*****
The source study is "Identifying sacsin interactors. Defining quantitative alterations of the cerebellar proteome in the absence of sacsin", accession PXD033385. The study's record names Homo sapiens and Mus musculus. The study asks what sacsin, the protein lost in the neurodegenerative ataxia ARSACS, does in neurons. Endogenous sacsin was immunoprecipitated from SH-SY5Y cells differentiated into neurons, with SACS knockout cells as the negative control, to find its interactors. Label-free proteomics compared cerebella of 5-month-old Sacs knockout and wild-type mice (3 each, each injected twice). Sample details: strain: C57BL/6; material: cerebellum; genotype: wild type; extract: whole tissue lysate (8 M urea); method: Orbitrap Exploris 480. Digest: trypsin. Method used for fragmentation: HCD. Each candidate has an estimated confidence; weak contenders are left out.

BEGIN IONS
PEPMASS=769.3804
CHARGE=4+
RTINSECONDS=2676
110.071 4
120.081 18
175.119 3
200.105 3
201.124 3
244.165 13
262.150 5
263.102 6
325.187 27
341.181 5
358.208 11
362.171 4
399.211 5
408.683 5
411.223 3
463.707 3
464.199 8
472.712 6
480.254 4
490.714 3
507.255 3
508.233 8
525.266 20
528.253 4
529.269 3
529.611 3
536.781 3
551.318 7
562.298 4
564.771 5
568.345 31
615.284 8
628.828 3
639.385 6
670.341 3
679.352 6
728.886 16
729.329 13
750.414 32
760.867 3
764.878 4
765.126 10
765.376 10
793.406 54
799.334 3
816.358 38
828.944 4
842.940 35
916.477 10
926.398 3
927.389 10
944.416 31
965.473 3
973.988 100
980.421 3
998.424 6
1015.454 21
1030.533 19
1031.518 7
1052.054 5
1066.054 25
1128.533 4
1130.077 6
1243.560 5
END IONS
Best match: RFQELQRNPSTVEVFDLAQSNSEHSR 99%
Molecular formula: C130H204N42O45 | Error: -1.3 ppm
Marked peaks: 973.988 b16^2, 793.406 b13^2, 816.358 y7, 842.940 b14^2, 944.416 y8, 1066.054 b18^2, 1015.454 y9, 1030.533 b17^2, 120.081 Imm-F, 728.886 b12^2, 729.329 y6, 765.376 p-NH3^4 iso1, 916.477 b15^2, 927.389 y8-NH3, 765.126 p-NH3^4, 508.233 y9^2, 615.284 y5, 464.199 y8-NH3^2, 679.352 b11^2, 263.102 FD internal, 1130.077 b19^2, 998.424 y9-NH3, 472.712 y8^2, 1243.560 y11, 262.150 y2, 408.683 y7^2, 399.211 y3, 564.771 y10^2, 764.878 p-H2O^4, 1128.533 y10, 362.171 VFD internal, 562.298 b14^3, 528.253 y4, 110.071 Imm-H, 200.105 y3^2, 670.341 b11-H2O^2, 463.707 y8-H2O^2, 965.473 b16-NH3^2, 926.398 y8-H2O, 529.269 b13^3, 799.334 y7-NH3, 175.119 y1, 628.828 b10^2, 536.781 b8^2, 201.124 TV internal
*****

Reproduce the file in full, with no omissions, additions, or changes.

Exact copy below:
The source study is "Identifying sacsin interactors. Defining quantitative alterations of the cerebellar proteome in the absence of sacsin", accession PXD033385. The study's record names Homo sapiens and Mus musculus. The study asks what sacsin, the protein lost in the neurodegenerative ataxia ARSACS, does in neurons. Endogenous sacsin was immunoprecipitated from SH-SY5Y cells differentiated into neurons, with SACS knockout cells as the negative control, to find its interactors. Label-free proteomics compared cerebella of 5-month-old Sacs knockout and wild-type mice (3 each, each injected twice). Sample details: strain: C57BL/6; material: cerebellum; genotype: wild type; extract: whole tissue lysate (8 M urea); method: Orbitrap Exploris 480. Digest: trypsin. Method used for fragmentation: HCD. Each candidate has an estimated confidence; weak contenders are left out.

BEGIN IONS
PEPMASS=769.3804
CHARGE=4+
RTINSECONDS=2676
110.071 4
120.081 18
175.119 3
200.105 3
201.124 3
244.165 13
262.150 5
263.102 6
325.187 27
341.181 5
358.208 11
362.171 4
399.211 5
408.683 5
411.223 3
463.707 3
464.199 8
472.712 6
480.254 4
490.714 3
507.255 3
508.233 8
525.266 20
528.253 4
529.269 3
529.611 3
536.781 3
551.318 7
562.298 4
564.771 5
568.345 31
615.284 8
628.828 3
639.385 6
670.341 3
679.352 6
728.886 16
729.329 13
750.414 32
760.867 3
764.878 4
765.126 10
765.376 10
793.406 54
799.334 3
816.358 38
828.944 4
842.940 35
916.477 10
926.398 3
927.389 10
944.416 31
965.473 3
973.988 100
980.421 3
998.424 6
1015.454 21
1030.533 19
1031.518 7
1052.054 5
1066.054 25
1128.533 4
1130.077 6
1243.560 5
END IONS
Best match: RFQELQRNPSTVEVFDLAQSNSEHSR 99%
Molecular formula: C130H204N42O45 | Error: -1.3 ppm
Marked peaks: 973.988 b16^2, 793.406 b13^2, 816.358 y7, 842.940 b14^2, 944.416 y8, 1066.054 b18^2, 1015.454 y9, 1030.533 b17^2, 120.081 Imm-F, 728.886 b12^2, 729.329 y6, 765.376 p-NH3^4 iso1, 916.477 b15^2, 927.389 y8-NH3, 765.126 p-NH3^4, 508.233 y9^2, 615.284 y5, 464.199 y8-NH3^2, 679.352 b11^2, 263.102 FD internal, 1130.077 b19^2, 998.424 y9-NH3, 472.712 y8^2, 1243.560 y11, 262.150 y2, 408.683 y7^2, 399.211 y3, 564.771 y10^2, 764.878 p-H2O^4, 1128.533 y10, 362.171 VFD internal, 562.298 b14^3, 528.253 y4, 110.071 Imm-H, 200.105 y3^2, 670.341 b11-H2O^2, 463.707 y8-H2O^2, 965.473 b16-NH3^2, 926.398 y8-H2O, 529.269 b13^3, 799.334 y7-NH3, 175.119 y1, 628.828 b10^2, 536.781 b8^2, 201.124 TV internal